Yoga is great to develop flexibility and strength, we all know that, but priorities, folks. The big question here is: will it make me lose weight as fast as, for example, running?
See, I'm about to embark on a new exercise regime for 2015. You know the one, you've probably been planning it in your head since Christmas too, right? I was supposed to start yesterday, but can't seem to pick an exercise (also known as procrastination). Will yoga give me the results I'm after? 'Cause I don't have time to waste here, I'm a working mother, and if you know anything about working mothers, you'll know that time is not something we have a lot of.
Don Peers, the yoga guru extraordinaire who got me addicted to the bendy practice a decade ago (when I had what now seems like eons of time), says a lot of it has to do with the type of yoga.
"If you do the more sedate styles, like Iyengar or slow Hatha, you essentially won't be lifting your heart rate a great deal," Peers says. "If you do the more dynamic styles like Ashtanga or a power yoga class, your heart rate can be lifted to the level of a cardio workout – you will be burning calories. That's on a purely physiological aspect. If you talk about yoga on a deeper level, all forms of yoga stimulate the glands and organs, making them more efficient."
Peers maintains that if the body is running at optimum, you'll naturally eat less food. "Also, some yoga has an effect on the 'bandha', which is the core, and as a result your stomach and intestines work a lot more efficiently and the digestive mechanisms work better. The more yoga you do, the better your body will function, and the more weight your body will disperse."
Besides that, because it is a breath practice, Peers argues it makes your body use oxygen more effectively and, if you are breathing better, you will end up eating less. "There are a few new studies about the effects of breathing and people who don't breathe properly are more stressed," he says. Stress eater, anyone?
So are there specific yoga poses that will help you lose weight?
"Inverted poses reverse the gravity effect on intestines – when you're upside down your intestines widen and in turn move food through the body more efficiently. Secondly, because it drains the blood out of the legs it stimulates the whole lymphatic system. When you come down after the inversion, it recalibrates the lymphatic system, which is really beneficial for weight loss."
He also attests that twisting yoga poses squeeze the intestines, kidneys and liver, therefore making them function better. Not to mention the muscle you'll build with all the other poses, which in turn will help the body burn energy even when you're at rest.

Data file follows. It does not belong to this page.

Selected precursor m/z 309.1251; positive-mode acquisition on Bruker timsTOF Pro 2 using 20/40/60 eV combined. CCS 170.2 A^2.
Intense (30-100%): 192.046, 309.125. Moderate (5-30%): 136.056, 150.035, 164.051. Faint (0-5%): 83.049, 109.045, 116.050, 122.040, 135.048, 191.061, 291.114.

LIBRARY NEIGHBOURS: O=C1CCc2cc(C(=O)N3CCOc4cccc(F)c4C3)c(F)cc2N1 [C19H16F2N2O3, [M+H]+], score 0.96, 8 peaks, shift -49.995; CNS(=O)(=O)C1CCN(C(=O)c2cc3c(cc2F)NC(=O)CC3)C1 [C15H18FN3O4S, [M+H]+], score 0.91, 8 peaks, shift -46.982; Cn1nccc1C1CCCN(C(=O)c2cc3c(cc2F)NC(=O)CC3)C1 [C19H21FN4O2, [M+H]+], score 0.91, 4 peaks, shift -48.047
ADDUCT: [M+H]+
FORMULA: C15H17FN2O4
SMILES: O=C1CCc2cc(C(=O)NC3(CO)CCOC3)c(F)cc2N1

Peers cautions, however, if you are starting out in yoga, you need to move slowly because you're prone to injury if you go too hard, too fast. And if you're moving at a slower rate, you might not lose weight initially because of that. "Tell someone to jump straight into an Ashtanga class and they'll probably never come back! I think power yoga is good to start with, but always be careful and move with control," he advises.
Fitness expert Richard Chew, owner of the Elixr Health Clubs, says that the fastest way to lose weight is not yoga or running.
"Food is the main factor in weight loss – what you're eating and how much," says Chew. "Yoga is an activity that will burn calories but as with everything, it depends on how much you do and what intensity. There's no magic trick. The main problem is that we eat too much sugar. Anything that says fat-free is full of sugar and then you get the fat for free afterwards."
His philosophy is to enjoy the exercise, so it doesn't become a chore.
"Most people start out very enthusiastically but overdo it and then quit a short while later. It's better to underdo than overdo. I recommend exercising 8-10 times a month for 30-45 minutes at a time. That way you'll be consistent, over a long period, which will create new habits and that's what will make long-term changes."
Chew says the best weight loss exercise combines resistance training with cardio training. So the perfect workout then is yoga plus running. It shouldn't be an either/or question.
"You get out of yoga what you put into it," says Peers. "I would say you should do yoga three to four times a week. If you want to do more, you get the benefits of doing more, like everything in life."
Sigh. Why do fitness people have to be so sensible about things? I'm off to yoga. It makes me feel good, and that's got to count for something.